Making diversity work in Montgomery County

With broad racial mix, it's a proving ground

May 10, 1999|By Candus Thomson | Candus Thomson,SUN STAFF

TAKOMA PARK -- Visit Montgomery County and see the world.

Once synonymous with everything considered perfect in rich, white suburbia, Montgomery has become a proving ground for diversity.

The state's most populous jurisdiction -- with 830,000 people -- now is home to almost half the Hispanic and Asian residents in Maryland. Between 1980 and 1990, 40 percent of Montgomery's population growth was foreign-born, and its nonwhite population has doubled to 38 percent in the past two decades.

Nowhere is the change more evident than in Takoma Park, population 18,600 and home to people from more than 100 cultures. A full 10 percent of the city's residents gained permanent U.S. residency status in the period from 1992-1996.

"You can't think of a country that isn't represented," says city planner Suzanne Ludlow. "It is a challenge."

Among the difficulties that creates, Ludlow said, is that immigrants may not join community associations or come to public hearings as much as others, making it more difficult for the county to determine their interests and needs.

For Montgomery County, greater diversity means ensuring that its Y2K preparedness guide for residents is printed in seven languages other than English, including Cambodian, Vietnamese and Farsi. It means giving county employees a stipend for fluency in a second language.

And the dramatic demographic change has forced those in power to alter how they think.

"This is not as it was back in the Beaver's days," says county official Ginny Gong, an Asian-American, referring to the depiction of white suburbia in the early 1960s television comedy "Leave it to Beaver."

"It's nice to be in Montgomery County where the numbers are not minimal," Gong says. "There's a significant amount of clout in that."

Politicians are adapting.

Last fall, Montgomery County Executive Douglas M. Duncan appeared in a campaign commercial on cable television, urging Hispanics -- in Spanish -- to use the power of the vote. Other county leaders subscribe to a daily e-mail service operated by the editor and publisher of El Montgomery, the twice-monthly newspaper with a circulation of 20,000.

Gong, a member of the Governor's Advisory Committee on Asian Pacific American Affairs, and other activists in the minority communities acknowledge that getting the demographics to work in their favor is difficult.

"We come from 20-something countries, so you are dealing with a diverse community within a diverse community," says El Montgomery editor Elizabeth Ortega-Lohmeyer, who emigrated from Peru in 1990. "We don't all speak as one."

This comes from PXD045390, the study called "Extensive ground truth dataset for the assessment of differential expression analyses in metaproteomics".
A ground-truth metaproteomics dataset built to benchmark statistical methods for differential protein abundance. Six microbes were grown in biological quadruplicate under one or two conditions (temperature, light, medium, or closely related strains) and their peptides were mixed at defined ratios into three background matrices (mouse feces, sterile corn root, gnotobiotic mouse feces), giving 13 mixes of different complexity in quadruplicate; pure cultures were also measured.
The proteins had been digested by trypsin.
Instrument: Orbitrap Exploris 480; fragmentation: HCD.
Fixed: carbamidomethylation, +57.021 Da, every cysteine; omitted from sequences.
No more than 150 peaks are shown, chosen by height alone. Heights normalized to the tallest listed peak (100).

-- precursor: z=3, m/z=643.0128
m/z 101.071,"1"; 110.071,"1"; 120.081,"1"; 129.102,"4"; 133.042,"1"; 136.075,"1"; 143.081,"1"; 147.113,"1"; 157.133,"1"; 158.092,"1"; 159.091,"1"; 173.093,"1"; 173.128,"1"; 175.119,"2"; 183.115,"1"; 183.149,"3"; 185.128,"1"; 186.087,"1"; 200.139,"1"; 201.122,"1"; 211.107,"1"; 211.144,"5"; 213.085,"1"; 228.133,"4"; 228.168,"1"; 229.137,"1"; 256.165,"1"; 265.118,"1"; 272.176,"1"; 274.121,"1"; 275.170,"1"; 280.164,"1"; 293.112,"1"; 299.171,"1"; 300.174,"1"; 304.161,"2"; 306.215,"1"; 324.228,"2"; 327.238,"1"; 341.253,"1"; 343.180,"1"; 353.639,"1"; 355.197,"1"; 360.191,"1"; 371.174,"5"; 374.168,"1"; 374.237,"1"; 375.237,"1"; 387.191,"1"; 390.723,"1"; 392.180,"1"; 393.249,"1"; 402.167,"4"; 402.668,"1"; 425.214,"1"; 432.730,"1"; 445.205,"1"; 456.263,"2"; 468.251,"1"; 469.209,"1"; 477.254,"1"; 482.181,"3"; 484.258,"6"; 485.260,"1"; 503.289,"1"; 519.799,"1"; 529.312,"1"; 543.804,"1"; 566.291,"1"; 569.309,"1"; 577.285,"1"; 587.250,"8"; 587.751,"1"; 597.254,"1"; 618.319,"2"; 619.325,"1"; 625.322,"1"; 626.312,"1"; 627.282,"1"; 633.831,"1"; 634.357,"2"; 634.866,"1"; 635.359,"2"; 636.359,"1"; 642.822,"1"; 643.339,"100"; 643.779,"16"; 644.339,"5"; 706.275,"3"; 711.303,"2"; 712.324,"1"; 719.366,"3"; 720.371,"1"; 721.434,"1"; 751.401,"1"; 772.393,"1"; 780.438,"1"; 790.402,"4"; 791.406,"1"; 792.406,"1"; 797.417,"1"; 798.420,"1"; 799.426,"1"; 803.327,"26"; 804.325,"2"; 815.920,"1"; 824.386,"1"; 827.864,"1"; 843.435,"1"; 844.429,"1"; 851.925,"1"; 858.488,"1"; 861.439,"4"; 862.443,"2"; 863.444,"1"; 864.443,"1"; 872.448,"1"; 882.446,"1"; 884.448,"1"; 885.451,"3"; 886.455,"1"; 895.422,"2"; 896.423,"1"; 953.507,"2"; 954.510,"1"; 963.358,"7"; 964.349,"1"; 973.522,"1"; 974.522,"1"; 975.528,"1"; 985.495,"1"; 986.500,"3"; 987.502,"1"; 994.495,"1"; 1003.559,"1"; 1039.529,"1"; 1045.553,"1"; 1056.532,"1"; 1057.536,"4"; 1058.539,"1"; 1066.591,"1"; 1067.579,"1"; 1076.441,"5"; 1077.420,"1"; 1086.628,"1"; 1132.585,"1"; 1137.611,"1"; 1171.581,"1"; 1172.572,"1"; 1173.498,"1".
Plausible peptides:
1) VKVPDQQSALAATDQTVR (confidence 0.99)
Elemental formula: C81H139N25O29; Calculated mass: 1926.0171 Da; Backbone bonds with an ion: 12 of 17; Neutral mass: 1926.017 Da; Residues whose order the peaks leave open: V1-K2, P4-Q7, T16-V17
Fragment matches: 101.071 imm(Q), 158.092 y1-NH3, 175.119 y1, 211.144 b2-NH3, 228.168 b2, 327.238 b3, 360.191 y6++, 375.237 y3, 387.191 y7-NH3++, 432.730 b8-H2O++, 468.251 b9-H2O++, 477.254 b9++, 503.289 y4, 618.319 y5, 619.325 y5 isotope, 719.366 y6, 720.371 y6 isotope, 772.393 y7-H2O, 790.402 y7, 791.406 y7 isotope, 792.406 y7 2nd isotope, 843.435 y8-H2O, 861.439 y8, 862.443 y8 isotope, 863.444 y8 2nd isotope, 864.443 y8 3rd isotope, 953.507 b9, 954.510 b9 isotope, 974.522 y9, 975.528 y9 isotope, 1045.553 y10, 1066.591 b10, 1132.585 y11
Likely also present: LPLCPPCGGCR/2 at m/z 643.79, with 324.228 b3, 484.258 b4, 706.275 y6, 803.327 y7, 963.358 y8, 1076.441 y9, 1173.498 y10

The struggle to be understood is a two-way street for the minority communities and the government that represents them.

The communities -- especially immigrants -- deal with language barriers, cultural differences and in many cases an inherent fear of government.

"We need to train Latinos to lead. In our countries, we take what they give us and we don't ask for more," Ortega-Lohmeyer explains. "Here, you ask for more if you want more."

Gong agrees: "Speaking up is a cultural thing. The feeling among many Asians is, `If I've got a good job and my life is OK, I'm happy.' "

Governing a melting pot requires diplomacy and sensitivity, say those who have experienced both successes and failures.

For example, within a 48-hour period last week, Duncan basked in the warm glow of praise from Hispanic leaders, who lauded his sensitivity in reaching out to rape victims, and felt the burn of criticism from black civil rights activists, who called him insensitive for failing to fire allegedly racist police officers.

"Duncan is a good man with a good heart, but his inner circle looks just like him: white, white, white," says Ortega-Lohmeyer.

Duncan says he understands these frustrations, because government hasn't done all it can.

He notes that his proposed budget calls for $1.7 million for cultural outreach that includes several liaisons to the Hispanic community.

But Ludlow says that without strong community input, government "is put on the spot."

She points to the recent work of a graduate student who was studying what Chinese business owners in the Takoma Park area want from government to help bolster economic development.

Although the woman spoke Chinese and visited the owners at their businesses, she got little cooperation.

"Often it was a completely foreign concept that government would want to help them," Ludlow says. "It kind of left us hanging because we still didn't know how to serve them."

Nguyen Minh Chau, a member of the Garrett Park Town Council and a work-force consultant, says a large part of the problem is that immigrants starting a business don't have the traditional network that exists for white Americans.

"When I started out, I really needed godmothers and godfathers to tell me how to do it," she says. "Things mainstream people take for granted have to be learned by my community. If you are not a spider, you don't know how to get around the web."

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